Like many other people in the Western world, I’m absolutely fascinated by North Korea, the aggressive “hermit kingdom,” with its showpiece capital, goose-stepping soldiers, nuclear tests, and series of eccentric, wacktastic father-son dictators. I’ve seen pictures of Pyongyang, including the excellent series taken by my friend Sam Gellman, and I follow the news about Kim Jong-un’s latest nuclear machinations, but it wasn’t until I read Nothing to Envy, Barbara Demick’s excellent and deeply disturbing portrait of life in North Korea, that I really began to grasp the horrendous misfortune of being born in that country.
Based in Seoul, Demick covered North Korea for the Los Angeles Times for five years and wrote the book, which was published in 2010, “based on seven years of conversations with North Koreans,” primarily defectors from the regime. The book examines the lives of six such North Koreans who had left the country, both before and after their defections. It also includes in-depth research about the founding of the North Korean regime, its evolution (or, more accurately, devolution), the catalogue of bizarre and oppressive rules that exist to regulate its society, the devastating famine in the 1990s, and the aftermath of that famine, including the continuing uptick in defections to China and South Korea.
The title of the book is taken from a slogan the North Korean regime cooked up to inspire its people: “We have nothing to envy in the world.” In English, the phrase has a double meaning: while it is meant to imply that the North Korean people should not be envious of any other nation, it also can be read to say that the North Korean people literally have nothing that anyone could envy. Indeed, the stories of deprivation in the book are startling, particularly during the years of famine (1994-1998), when people were forced to eat grass and pick pieces of corn out of cow manure to survive. Demick explains that “[t]he North Korean government offered a variety of explanations [for the famine], from the patently absurd to the barely plausible. People were told that their government was stockpiling food to feed the starving South Korean masses on the blessed day of reunification. They were told that the United States had instituted a blockade against North Korea that was keeping out food.”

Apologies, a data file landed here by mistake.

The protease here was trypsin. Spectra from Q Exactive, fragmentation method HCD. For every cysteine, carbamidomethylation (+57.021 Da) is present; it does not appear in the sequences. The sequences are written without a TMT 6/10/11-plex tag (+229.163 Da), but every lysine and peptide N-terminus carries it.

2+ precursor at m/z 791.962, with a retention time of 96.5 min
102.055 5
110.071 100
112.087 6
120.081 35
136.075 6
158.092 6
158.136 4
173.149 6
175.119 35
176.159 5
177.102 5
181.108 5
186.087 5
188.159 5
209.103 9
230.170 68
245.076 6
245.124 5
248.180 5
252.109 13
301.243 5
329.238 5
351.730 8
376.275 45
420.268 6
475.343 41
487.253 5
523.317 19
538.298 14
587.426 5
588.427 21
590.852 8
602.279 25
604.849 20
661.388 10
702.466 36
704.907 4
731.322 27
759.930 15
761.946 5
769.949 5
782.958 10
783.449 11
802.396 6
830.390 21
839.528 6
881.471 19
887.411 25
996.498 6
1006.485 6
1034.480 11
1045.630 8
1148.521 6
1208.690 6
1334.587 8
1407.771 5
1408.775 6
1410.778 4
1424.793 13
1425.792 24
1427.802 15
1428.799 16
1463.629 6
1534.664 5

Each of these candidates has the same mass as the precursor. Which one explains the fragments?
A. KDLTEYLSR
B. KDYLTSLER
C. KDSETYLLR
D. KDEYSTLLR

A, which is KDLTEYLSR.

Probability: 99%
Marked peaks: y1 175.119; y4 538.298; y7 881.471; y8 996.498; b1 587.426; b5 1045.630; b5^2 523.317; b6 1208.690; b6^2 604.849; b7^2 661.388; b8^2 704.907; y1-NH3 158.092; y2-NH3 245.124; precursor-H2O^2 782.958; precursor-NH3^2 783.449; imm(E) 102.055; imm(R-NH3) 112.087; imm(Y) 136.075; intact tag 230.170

In fact, the North Korean government blamed (and continues to blame) the United States for all manner of ills. I don’t think I was fully aware until reading this book how central a role the “imperialist” government of the United States plays in North Korean propaganda. In 2004, I spent a summer doing my undergraduate senior thesis research in Cuba, another closed-off, communist regime with a healthy distaste for Yankee imperialism and a strong propaganda machine to spin elaborate conspiracies. Demick’s descriptions of North Korean anti-American propaganda reminded me of Cuban propaganda on overdrive. After all, at least the Cuban regime isn’t lying when it says that the American government has instituted a blockade.
Nothing to Envy is rife with examples of horrific deprivation and abuse of North Korean citizens at the hand of their government, but the heart of the book is about the decisions made by the six individuals Demick profiled to defect from the only regime they knew. In North Korea, survival, let alone escape, is a complicated emotional proposition, because survival represents a kind of selfishness, a willingness to do what it takes to live, often at the expense of others. Demick and her subjects note that the North Korean famine tended to target “the most innocent, the people who would never steal food, lie, cheat, break the law, or betray a friend. This was a phenomenon that the Italian writer Primo Levi also identified after emerging from Auschwitz, when he wrote that he and his fellow survivors never wanted to see one another again after the war because they had all done something of which they were ashamed.” Those who survive and escape the North Korean regime must grapple with the choices they made to get where they are, and mourn the people they lost in the process. Demick notes that “[g]uilt and shame are the common denominators among North Korean defectors; many hate themselves for what they had to do in order to survive.” Once escaped, defectors must adjust to life in modern society, and the transition can be difficult. North Korea continues to haunt even those who escape from it.
This book is fascinating, moving, and painful. There were times when I winced reading it, or felt like crying, or wanted to put it down. It’s not a light read. But I strongly recommend it for anyone who is curious about the lives of the ordinary people we may overlook when we think and talk about North Korea.